DI: I really meant identity more as group identity than as individual identity. Everybody's got their own style, no doubt. But you want to be careful about developing your own identity. I think as a group it's important to have identity, something to tell you apart from all the other groups. But as an individual you want to maximize your flexibility. The best improvisers are the ones where you never know what they're going to do on stage, who are always full of surprises. The non-improviser looks at that and thinks, "That's gotta be the person who has the most crazy ideas in their head and can come up with new crazy ideas." But really the best improviser is the person who can perpetually create this blank slate and just find different and unexpected things in the moment of being blank. I'm sounding vaguely Buddhist right now.

HD: It seems to me that the brute reality of the fact that so many of the performers are members of at least a couple of different groups ... and that some of the performers are either physically so memorable or the distinctive way they perform, they end up establishing identify for themselves, not necessarily because of anything they're consciously doing to cultivate an individual identity. Perhaps the way they look or the fact that they're really really loud ... it's hard, say, for me to remember that they're a member of a group, or what groups are they in. As in, "I don't know which group ... uh, it's the one with PJ!" PJ, I just bring up as an example because I remember that guy by mental image.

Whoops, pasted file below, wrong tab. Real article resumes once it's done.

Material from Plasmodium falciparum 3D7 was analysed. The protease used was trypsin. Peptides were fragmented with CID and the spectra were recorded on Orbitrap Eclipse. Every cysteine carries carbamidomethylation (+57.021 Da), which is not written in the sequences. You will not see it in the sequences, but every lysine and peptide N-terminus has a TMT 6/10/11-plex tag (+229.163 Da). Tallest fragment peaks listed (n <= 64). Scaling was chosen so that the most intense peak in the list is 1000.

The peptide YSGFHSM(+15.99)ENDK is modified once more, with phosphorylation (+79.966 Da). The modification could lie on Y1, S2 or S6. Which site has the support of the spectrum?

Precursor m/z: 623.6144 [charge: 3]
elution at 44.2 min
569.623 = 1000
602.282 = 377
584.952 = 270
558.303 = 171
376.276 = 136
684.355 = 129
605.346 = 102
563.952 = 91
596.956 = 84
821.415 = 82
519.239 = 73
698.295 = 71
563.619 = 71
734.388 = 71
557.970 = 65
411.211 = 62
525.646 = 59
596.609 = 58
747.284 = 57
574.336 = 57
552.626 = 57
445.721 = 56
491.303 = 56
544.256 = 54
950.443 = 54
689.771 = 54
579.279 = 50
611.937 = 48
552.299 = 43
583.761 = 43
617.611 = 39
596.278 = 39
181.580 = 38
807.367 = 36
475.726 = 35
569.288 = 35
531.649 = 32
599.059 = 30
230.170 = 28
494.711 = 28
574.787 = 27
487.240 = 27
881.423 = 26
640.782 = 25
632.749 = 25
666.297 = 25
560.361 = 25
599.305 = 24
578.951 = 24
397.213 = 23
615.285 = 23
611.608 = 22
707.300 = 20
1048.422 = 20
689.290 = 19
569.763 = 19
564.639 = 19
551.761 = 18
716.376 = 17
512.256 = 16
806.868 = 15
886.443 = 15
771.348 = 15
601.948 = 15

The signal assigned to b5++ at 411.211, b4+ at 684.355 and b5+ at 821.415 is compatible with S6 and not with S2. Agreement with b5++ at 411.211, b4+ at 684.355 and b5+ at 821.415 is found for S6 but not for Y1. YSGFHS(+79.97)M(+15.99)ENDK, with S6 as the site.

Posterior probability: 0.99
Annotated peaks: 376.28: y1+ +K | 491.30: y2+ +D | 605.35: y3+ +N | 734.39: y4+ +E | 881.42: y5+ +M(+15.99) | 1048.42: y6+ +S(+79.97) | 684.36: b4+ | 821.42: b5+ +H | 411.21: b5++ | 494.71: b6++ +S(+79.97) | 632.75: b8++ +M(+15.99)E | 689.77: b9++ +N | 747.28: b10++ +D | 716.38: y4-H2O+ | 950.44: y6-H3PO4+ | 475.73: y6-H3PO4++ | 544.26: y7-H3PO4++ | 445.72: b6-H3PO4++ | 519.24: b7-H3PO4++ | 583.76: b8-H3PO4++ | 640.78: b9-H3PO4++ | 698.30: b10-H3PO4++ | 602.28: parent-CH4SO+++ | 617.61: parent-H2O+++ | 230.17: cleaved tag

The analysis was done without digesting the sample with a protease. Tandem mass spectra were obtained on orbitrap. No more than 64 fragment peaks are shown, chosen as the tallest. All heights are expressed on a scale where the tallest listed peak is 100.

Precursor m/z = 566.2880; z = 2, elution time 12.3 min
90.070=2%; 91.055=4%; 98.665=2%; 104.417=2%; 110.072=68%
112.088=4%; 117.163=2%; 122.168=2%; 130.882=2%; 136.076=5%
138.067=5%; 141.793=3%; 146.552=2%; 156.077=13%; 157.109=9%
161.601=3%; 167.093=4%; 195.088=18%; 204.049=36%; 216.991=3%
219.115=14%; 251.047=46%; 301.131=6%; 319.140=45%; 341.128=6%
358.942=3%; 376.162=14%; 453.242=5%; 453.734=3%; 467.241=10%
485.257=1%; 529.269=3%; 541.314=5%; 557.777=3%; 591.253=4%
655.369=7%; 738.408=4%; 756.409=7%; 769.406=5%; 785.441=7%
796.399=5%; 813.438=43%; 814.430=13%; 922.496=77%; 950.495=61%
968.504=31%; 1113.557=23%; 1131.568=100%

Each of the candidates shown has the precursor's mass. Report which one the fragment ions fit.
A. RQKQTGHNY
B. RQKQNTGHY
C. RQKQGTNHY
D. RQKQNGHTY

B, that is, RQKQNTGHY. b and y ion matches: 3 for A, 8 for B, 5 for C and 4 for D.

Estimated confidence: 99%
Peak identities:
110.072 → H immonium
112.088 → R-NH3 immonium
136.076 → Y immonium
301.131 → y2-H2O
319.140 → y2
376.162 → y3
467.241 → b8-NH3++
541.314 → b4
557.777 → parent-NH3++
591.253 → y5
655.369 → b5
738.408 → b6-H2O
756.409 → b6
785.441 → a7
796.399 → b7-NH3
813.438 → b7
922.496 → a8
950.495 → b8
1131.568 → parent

DI: Right.

HD: And his name, because it's easy, it's two letters. I mean, to me, he's great, but the fact that I remember his name, but not the name of his group or groups doesn't seem to fit with the idea of a group identity as opposed to an individual identity.

DI: Yeah, you can't help but as an individual to have STYLE and that style will translate from group to group, from experience to experience and so you will develop an identity based on your style and based on your skill and based on your look. But you never want to let your individual style trump what the group is trying to do. You know the difference between style and identity is the difference between Thomas Kinkade, that painter who paints all those cookie cutter houses that all look the same ...

HD: ... yeah, like the ones on this block ...

DI: ... and well, name any other real painter as opposed to a painter who's a factory. If you have too much identity, then it's, "Here's the Old Number Six. Here's one of PJ's five characters." Certainly PJ has more than five characters ... if PJ has a certain style and a certain flair, then that's okay because that can still be responsive to the genuineness of the moment and you don't get a sense that he's churning out variation number three on product line number two. It is a weird thing because ultimately improv is this group work that is composed of a lot of individuals, individuals with their own goals and identities and dreams.